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Summary: A specific anthrax toxin blocks multiple types of pain in mouse models, a new study reports.
Anthrax has a scary reputation. Widely known to cause serious lung infections in humans and unsightly, albeit painless, skin lesions in livestock and people, the anthrax bacterium has even been used as a weapon of terror.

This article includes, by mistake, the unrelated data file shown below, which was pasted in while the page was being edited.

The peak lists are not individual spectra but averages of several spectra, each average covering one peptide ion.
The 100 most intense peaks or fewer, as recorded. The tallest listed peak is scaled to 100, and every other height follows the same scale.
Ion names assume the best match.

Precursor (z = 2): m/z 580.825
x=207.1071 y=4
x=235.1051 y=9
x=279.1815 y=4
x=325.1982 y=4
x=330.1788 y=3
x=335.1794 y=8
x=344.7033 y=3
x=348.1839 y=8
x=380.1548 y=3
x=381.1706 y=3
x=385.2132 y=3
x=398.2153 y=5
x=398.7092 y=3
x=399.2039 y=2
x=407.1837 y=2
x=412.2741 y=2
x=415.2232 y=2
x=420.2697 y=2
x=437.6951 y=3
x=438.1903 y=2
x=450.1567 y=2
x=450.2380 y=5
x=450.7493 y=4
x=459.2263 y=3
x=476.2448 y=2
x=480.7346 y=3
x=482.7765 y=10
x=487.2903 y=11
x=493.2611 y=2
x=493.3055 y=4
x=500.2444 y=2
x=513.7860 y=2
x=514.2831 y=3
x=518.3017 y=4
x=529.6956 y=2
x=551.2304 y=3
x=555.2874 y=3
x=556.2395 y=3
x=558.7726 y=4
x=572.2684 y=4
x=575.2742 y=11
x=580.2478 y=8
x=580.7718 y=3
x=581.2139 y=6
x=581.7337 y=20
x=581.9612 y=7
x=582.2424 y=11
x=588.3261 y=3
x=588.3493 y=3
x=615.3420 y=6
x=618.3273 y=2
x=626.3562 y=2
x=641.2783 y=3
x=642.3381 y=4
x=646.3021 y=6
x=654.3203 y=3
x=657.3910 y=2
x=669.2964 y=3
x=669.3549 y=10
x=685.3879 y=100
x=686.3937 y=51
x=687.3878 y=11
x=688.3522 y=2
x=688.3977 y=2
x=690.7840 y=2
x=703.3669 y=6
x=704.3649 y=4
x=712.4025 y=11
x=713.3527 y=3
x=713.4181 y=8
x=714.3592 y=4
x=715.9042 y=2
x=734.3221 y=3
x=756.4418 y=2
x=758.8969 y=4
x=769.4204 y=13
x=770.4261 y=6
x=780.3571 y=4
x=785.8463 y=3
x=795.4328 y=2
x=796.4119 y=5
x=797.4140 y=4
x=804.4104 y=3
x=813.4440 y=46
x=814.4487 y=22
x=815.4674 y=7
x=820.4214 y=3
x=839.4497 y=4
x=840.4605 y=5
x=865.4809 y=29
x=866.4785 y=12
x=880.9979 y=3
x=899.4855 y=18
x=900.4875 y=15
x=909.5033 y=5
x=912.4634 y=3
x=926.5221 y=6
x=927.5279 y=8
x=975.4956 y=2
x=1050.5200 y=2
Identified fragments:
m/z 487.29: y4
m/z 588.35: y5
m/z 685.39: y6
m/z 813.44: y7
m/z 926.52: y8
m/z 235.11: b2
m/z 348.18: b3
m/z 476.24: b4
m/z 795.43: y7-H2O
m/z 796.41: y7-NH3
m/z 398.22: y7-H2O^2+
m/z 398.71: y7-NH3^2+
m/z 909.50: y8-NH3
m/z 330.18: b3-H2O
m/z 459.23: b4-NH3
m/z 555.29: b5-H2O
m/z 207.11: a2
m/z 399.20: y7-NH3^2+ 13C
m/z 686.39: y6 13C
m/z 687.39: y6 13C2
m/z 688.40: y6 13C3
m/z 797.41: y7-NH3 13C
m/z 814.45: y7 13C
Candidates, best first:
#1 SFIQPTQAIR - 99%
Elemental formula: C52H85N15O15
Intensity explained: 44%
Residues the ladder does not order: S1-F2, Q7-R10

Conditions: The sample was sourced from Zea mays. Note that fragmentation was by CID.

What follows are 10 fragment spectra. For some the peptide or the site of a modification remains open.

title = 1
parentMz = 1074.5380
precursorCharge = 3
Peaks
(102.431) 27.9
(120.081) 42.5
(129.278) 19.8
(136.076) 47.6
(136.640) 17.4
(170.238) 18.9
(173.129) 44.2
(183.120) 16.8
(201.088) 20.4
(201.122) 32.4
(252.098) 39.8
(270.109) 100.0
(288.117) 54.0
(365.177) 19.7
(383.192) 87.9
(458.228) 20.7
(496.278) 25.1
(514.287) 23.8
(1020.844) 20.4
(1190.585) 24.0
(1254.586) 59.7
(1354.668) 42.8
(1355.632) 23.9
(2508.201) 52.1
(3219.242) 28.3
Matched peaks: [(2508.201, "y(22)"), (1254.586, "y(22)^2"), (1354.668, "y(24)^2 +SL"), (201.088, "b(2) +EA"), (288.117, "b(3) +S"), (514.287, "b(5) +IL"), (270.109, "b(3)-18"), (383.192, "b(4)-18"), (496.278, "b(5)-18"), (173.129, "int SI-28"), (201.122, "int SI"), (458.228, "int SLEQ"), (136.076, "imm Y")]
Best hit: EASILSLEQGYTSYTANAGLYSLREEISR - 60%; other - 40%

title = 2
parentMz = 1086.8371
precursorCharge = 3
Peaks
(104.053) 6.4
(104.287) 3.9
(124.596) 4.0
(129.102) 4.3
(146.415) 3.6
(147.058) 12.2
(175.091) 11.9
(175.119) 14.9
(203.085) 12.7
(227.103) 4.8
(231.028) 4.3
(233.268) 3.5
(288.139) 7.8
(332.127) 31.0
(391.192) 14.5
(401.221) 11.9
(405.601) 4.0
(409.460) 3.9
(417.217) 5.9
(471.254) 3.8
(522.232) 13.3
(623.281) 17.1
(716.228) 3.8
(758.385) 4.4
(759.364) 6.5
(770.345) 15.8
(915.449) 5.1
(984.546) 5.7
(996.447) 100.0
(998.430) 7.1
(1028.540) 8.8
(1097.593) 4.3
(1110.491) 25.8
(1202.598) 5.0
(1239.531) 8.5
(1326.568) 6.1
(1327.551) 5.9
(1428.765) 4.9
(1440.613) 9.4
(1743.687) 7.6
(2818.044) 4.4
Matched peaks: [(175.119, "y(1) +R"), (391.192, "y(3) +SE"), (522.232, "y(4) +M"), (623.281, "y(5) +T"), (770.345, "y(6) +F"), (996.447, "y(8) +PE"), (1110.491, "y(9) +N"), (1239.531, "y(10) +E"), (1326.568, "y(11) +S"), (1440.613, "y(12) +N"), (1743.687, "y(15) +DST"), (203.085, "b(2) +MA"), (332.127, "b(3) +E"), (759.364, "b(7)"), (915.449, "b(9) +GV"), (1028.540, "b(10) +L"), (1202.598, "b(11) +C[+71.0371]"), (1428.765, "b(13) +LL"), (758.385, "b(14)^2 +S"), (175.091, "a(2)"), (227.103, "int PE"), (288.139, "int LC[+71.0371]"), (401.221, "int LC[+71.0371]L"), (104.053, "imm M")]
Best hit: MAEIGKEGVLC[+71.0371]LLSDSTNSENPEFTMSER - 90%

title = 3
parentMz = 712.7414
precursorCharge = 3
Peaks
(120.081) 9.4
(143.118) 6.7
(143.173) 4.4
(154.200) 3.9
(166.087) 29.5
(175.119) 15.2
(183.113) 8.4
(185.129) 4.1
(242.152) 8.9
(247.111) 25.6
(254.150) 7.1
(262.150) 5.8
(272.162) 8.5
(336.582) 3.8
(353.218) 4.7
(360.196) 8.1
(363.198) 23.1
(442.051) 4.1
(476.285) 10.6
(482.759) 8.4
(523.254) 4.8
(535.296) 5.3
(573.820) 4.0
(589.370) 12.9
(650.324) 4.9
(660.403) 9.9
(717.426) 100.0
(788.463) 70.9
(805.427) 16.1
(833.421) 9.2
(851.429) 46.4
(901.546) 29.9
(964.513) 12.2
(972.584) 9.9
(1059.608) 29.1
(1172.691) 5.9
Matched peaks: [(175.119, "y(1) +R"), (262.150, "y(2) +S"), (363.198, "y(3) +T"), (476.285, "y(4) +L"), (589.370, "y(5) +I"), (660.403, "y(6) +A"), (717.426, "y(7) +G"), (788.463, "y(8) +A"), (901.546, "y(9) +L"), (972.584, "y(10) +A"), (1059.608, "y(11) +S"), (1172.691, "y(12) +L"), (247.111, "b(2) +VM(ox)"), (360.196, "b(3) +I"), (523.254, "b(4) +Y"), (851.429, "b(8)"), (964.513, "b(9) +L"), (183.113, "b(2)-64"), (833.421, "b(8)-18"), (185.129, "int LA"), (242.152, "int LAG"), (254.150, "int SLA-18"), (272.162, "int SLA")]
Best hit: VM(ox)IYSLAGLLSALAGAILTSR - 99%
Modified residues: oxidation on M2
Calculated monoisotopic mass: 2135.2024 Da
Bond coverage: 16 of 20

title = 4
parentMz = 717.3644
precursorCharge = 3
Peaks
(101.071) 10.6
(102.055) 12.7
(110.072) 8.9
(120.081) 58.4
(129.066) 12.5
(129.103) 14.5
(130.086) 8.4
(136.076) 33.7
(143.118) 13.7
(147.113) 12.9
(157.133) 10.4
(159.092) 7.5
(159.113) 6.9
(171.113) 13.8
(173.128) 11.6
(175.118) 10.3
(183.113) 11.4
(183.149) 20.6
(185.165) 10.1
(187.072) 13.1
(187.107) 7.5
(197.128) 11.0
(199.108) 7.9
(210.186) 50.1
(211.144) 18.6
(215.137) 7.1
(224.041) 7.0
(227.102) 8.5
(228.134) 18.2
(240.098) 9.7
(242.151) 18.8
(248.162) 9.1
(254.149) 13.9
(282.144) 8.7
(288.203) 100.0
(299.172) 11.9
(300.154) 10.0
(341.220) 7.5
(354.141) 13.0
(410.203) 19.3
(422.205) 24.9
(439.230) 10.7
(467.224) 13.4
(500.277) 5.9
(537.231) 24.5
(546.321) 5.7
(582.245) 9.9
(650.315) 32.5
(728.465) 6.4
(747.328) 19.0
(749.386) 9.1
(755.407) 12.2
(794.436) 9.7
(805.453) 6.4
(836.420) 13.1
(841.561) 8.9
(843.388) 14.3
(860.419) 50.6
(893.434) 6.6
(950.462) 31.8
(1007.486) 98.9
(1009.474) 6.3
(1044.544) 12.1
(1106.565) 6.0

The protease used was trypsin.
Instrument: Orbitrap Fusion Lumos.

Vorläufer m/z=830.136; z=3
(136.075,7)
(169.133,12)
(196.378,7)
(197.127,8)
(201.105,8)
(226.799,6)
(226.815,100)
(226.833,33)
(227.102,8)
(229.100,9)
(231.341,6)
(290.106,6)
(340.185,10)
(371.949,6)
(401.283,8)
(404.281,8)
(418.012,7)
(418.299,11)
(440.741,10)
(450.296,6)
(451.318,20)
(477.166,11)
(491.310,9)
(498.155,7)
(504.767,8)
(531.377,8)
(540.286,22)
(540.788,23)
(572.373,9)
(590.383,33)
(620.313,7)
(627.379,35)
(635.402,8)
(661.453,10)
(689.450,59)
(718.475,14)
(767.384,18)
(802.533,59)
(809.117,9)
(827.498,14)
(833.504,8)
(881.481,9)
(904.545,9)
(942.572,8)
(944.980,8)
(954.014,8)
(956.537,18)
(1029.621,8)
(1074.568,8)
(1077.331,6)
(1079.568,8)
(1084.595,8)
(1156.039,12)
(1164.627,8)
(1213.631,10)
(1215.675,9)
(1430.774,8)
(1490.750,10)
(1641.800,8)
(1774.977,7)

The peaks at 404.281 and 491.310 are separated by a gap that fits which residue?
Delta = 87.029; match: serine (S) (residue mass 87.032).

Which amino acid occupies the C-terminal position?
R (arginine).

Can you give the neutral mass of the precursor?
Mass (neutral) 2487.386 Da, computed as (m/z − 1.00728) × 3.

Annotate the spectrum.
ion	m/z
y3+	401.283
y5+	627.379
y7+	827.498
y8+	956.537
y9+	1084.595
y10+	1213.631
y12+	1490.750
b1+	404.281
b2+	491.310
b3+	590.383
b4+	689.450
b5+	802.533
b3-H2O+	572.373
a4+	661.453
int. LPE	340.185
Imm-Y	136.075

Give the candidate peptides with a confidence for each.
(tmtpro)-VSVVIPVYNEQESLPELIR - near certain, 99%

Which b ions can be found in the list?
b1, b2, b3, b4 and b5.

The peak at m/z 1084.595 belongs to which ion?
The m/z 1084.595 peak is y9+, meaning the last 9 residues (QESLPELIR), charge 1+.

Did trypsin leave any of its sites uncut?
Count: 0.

Now the findings of a new study suggest the dreaded microbe also has unexpected beneficial potential—one of its toxins can silence multiple types of pain in animals.
The research reveals that this specific anthrax toxin works to alter signaling in pain-sensing neurons and, when delivered in a targeted manner into neurons of the central and peripheral nervous system, can offer relief to animals in distress.